Robbie Andrew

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Key indicators to track current progress and future ambition of the Paris Agreement


Current emission pledges to the Paris Agreement appear insufficient to hold the global average temperature increase to well below 2°C above pre-industrial levels. Yet, details are missing on how to track progress towards the 'Paris goal', inform the five-yearly 'global stocktake', and increase the ambition of Nationally Determined Contributions (NDCs). We develop a nested structure of key indicators to track progress through time. Global emissions track aggregated progress, country-level decompositions track emerging trends that link directly to NDCs, and technology diffusion indicates future reductions. We find the recent slowdown in global emissions growth is due to reduced growth in coal use since 2011, primarily in China and secondarily in the United States. The slowdown is projected to continue in 2016, with global CO2 emissions from fossil fuels and industry similar to the 2015 level of 36GtCO2. Explosive and policy-driven growth in wind and solar has contributed to the global emissions slowdown, but has been less important than economic factors and energy efficiency. We show that many key indicators are currently broadly consistent with emission scenarios that keep temperatures below 2°C, but the continued lack of large-scale carbon capture and storage threatens 2030 targets and the longer-term Paris ambition of net-zero emissions.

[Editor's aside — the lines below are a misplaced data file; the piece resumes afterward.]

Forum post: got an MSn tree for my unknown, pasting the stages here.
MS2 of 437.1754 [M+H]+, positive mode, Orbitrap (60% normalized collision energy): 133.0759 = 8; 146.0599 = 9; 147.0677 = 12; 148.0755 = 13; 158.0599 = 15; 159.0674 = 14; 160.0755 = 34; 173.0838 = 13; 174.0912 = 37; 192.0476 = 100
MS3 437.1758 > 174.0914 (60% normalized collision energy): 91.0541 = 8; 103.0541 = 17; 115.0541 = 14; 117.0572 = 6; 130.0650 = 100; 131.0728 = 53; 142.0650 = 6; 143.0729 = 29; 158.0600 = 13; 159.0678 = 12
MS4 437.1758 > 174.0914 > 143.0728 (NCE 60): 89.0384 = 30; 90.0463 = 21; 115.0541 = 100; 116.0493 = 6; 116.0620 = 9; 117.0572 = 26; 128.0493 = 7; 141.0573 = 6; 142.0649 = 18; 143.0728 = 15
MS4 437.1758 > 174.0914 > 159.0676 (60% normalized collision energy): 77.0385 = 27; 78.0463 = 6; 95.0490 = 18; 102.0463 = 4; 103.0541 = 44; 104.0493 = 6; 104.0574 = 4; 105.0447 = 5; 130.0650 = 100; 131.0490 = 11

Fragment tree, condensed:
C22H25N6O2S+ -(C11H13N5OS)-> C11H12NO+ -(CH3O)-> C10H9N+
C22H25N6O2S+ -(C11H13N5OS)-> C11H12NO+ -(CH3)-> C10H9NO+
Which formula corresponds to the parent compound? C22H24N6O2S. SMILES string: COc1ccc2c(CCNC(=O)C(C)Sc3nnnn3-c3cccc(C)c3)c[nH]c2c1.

Global Carbon Budget 2016

The Global Carbon Project has released its 2016 edition of the world’s carbon budget, including historical emissions by country back to 1751. This multidisciplinary and international effort provides a set of consistent supporting data for further analysis.Learn more »

Global Carbon Budget Figures

Every year the Global Carbon Project publishes a number of figures demonstrating the latest global carbon budget, and these are freely available for use in a number of formats.Learn more »

Limits to negative emissions

To keep global warming below 2°C, many models make extensive use of so-called Negative Emissions Technologies (NETs), which remove CO2 from the atmosphere. Pete Smith and colleagues quantify the limits to such technologies, including the requirements for land, water, nutrients, and energy. Reliance on these technologies to allow us to emit more comes with substantial risks.Learn more »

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